I’ve noted before that lawyers are an easy target. We do everyone’s dirty work and tend to make a lot of enemies, after all. And who doesn’t like a good lawyer joke?

But that doesn’t mean we should accept the world’s collective opprobrium. Neither should we single-handedly attempt to repair the reputation of an entire profession. 

Instead, we should take steps to differentiate ourselves. To show the world that we’re one of the good ones. 

We can do that, we must do that, by going out of our way to foster trust in the eyes of our prospects, clients, and professional contacts. 

This covers a lot of territory, everything from treating people better than they expect (or deserve) to be treated, to displaying the accolades and endorsements of others who vouch for us, to doing charitable work usually associated with good people, and everything in between. 

We should, of course, also refrain from the types of practices we know client’s dislike. Failing to keep clients informed about their case and charging for every little expense and every nanosecond of time are common examples.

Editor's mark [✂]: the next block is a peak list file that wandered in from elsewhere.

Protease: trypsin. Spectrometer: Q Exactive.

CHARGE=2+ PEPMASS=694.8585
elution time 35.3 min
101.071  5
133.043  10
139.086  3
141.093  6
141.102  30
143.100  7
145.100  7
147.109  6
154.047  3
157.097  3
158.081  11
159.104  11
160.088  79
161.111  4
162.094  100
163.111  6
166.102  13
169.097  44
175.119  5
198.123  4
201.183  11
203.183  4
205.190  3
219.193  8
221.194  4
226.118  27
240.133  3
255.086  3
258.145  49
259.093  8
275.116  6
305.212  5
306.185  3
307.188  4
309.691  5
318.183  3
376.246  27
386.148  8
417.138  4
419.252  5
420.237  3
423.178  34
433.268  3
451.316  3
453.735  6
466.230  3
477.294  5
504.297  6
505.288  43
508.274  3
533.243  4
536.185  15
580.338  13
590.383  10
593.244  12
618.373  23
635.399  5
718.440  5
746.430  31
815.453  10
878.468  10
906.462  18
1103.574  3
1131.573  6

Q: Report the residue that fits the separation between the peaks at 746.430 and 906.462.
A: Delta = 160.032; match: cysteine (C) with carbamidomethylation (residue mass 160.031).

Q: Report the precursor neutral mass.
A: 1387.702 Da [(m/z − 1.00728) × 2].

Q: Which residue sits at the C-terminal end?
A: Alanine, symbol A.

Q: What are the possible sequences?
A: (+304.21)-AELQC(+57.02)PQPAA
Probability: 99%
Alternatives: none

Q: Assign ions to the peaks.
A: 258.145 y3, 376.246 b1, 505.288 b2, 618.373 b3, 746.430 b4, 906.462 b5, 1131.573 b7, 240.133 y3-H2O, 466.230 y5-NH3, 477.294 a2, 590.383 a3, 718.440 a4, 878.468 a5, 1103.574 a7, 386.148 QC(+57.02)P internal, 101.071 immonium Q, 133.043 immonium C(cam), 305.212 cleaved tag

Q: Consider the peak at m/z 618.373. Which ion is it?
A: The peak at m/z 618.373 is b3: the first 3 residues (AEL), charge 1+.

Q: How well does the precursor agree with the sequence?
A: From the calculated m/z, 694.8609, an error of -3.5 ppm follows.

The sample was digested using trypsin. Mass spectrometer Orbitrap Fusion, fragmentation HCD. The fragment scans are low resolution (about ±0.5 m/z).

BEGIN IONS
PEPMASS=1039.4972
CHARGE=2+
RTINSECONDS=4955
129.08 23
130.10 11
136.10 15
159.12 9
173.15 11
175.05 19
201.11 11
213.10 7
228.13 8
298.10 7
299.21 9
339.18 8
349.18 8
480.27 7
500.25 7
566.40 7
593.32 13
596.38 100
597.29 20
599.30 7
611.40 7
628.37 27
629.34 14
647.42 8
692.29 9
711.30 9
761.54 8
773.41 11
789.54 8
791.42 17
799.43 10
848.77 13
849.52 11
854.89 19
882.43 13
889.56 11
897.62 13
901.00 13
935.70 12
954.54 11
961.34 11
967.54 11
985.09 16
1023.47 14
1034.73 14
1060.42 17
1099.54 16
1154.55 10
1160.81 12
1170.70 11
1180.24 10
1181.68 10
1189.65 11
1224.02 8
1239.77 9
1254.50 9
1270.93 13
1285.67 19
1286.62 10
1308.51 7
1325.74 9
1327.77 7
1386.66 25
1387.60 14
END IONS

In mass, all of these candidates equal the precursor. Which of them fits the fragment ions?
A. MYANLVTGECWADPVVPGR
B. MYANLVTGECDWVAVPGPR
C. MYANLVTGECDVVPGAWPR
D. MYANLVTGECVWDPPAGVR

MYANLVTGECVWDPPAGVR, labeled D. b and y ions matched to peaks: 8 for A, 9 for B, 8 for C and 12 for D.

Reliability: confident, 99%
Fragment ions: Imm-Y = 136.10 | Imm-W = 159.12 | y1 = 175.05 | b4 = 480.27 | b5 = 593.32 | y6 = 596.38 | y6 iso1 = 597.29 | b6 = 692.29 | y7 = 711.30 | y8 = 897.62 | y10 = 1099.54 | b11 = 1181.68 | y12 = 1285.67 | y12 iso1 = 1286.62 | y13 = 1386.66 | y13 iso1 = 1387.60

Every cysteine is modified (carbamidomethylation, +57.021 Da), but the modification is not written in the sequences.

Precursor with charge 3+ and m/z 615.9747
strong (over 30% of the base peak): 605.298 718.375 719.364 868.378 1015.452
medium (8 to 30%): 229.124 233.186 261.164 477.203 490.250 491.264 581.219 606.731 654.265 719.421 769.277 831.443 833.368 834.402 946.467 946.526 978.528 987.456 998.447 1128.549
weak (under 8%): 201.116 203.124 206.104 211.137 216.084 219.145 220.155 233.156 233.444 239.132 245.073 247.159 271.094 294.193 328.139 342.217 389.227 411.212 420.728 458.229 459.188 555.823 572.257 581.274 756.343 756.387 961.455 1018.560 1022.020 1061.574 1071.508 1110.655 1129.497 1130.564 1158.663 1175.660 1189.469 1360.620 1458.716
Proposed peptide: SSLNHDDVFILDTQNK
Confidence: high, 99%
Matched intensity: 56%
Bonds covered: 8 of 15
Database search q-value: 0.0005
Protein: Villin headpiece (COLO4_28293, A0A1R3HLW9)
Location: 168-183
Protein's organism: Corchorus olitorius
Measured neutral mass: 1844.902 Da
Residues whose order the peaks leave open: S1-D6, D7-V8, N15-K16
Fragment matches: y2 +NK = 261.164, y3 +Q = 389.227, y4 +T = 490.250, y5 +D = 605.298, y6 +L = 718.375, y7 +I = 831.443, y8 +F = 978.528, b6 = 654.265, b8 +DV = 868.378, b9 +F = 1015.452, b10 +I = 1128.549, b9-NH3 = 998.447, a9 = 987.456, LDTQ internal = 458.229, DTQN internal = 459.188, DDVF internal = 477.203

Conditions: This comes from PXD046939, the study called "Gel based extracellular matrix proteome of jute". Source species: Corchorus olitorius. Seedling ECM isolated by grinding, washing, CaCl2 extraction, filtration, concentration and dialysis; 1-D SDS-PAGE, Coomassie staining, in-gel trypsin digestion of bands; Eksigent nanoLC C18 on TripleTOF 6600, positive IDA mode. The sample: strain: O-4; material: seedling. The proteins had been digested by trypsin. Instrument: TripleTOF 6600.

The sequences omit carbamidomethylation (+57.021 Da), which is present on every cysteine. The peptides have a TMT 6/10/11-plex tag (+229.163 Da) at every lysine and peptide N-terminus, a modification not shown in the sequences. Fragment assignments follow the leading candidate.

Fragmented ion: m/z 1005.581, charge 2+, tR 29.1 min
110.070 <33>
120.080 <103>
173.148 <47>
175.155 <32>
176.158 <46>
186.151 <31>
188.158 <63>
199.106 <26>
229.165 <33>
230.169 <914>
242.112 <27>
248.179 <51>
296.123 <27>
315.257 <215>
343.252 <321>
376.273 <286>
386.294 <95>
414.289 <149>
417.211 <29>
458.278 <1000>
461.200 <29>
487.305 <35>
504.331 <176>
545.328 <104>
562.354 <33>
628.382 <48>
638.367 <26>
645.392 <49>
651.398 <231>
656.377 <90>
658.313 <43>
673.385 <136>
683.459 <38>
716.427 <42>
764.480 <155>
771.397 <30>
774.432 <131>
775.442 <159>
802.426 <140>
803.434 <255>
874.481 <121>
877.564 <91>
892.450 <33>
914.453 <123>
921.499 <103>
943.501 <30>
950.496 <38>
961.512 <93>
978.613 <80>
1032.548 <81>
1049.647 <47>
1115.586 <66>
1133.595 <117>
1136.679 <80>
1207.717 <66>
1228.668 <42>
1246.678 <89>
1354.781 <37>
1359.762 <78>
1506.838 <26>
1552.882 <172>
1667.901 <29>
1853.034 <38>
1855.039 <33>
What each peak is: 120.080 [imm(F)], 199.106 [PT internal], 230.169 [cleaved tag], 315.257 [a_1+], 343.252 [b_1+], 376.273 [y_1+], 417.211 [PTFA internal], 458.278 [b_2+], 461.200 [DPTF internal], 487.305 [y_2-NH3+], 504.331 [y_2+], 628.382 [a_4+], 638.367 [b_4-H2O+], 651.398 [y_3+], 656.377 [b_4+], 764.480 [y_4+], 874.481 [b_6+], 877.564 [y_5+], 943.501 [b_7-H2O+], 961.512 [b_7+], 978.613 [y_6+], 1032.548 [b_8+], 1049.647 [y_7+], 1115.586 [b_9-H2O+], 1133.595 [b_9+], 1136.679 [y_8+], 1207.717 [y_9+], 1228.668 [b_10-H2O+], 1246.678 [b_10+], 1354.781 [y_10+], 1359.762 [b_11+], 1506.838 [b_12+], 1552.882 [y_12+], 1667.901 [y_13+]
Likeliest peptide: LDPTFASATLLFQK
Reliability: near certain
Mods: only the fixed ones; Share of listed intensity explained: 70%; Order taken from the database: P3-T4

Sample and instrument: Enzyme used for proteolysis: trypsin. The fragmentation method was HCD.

Another way to earn trust is to exceed our clients’ expectations. Giving them extra services, delivering better results, and showering them with the highest level of “customer service” not only goes a long way towards earning trust, but it can also stimulate a heap of positive word of mouth about you. 

In our marketing, we can build trust by showing our market how we are different or better than our competition. This can be as simple as providing more information than most attorneys do, or doing so in an interesting or entertaining matter. 

Finally, one thing we shouldn’t do is deny the fact that lawyers tend to rank low on the trust totem pole. Instead, we should acknowledge this fact and help people understand what to do about it. 

Educate your market about the standard of care, so prospective clients will know what to expect and demand. Teach them what to do when a lawyer doesn’t deliver.

And teach them what to look for when they are looking for a lawyer in your practice area. Give them the questions to ask and the answers they should get.  

Do this, and you will take a big step towards showing the market that you are indeed one of the good ones.

How to build trust and get more repeat business and referrals